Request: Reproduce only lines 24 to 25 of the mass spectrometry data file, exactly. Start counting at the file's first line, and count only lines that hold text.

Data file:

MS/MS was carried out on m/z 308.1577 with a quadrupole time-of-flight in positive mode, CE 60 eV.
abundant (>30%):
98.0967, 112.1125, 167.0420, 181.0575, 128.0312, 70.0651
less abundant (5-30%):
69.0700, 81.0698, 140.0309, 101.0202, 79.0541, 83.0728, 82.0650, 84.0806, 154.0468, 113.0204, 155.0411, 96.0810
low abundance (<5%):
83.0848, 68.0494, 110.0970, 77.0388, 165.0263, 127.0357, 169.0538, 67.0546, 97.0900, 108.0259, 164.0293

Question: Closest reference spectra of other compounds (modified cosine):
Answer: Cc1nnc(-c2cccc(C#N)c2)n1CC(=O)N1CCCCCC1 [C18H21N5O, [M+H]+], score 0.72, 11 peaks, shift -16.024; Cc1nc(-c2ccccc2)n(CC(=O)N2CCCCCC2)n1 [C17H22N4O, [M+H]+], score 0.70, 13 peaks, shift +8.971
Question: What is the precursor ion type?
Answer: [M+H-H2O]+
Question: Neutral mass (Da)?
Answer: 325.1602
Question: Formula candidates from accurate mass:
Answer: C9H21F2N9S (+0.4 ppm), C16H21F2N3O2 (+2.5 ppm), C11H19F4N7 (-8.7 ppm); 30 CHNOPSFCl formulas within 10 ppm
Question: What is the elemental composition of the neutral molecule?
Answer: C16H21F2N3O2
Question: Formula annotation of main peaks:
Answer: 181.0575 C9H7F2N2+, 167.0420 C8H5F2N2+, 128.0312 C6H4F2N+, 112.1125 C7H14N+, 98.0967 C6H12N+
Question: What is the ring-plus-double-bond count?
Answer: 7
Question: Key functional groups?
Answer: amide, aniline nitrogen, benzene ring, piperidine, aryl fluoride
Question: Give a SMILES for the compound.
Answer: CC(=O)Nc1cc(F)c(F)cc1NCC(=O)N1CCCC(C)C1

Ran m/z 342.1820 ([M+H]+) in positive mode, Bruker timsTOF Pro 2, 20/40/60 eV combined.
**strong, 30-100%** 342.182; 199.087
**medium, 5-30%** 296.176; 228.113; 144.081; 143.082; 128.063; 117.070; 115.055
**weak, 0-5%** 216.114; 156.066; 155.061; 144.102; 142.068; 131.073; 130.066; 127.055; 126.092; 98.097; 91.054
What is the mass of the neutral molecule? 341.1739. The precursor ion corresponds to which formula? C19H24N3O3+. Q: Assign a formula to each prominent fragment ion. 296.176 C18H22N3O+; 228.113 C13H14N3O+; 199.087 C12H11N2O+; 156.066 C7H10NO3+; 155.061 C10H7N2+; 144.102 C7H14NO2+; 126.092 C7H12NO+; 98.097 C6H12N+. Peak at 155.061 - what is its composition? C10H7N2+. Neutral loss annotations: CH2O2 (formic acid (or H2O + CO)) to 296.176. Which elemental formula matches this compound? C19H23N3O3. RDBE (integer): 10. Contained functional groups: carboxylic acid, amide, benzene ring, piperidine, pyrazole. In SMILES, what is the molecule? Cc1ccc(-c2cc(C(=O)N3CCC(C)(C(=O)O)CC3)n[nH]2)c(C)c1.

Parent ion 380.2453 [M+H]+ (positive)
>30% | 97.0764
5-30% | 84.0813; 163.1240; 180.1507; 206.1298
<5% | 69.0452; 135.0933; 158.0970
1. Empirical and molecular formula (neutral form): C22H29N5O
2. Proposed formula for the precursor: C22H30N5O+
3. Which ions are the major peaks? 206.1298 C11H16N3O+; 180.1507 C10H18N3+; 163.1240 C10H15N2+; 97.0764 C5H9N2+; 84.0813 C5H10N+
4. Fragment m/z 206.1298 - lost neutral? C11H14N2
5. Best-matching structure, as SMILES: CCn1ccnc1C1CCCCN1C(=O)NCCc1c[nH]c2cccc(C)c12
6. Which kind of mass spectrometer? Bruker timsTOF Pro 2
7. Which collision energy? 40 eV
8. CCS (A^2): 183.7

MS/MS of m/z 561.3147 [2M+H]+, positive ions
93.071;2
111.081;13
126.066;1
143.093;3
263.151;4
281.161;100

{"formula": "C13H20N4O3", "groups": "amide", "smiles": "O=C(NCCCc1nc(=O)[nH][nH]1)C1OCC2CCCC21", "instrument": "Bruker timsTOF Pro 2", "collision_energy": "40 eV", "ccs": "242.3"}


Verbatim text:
Question: Give a SMILES for the compound.
Answer: CC(=O)Nc1cc(F)c(F)cc1NCC(=O)N1CCCC(C)C1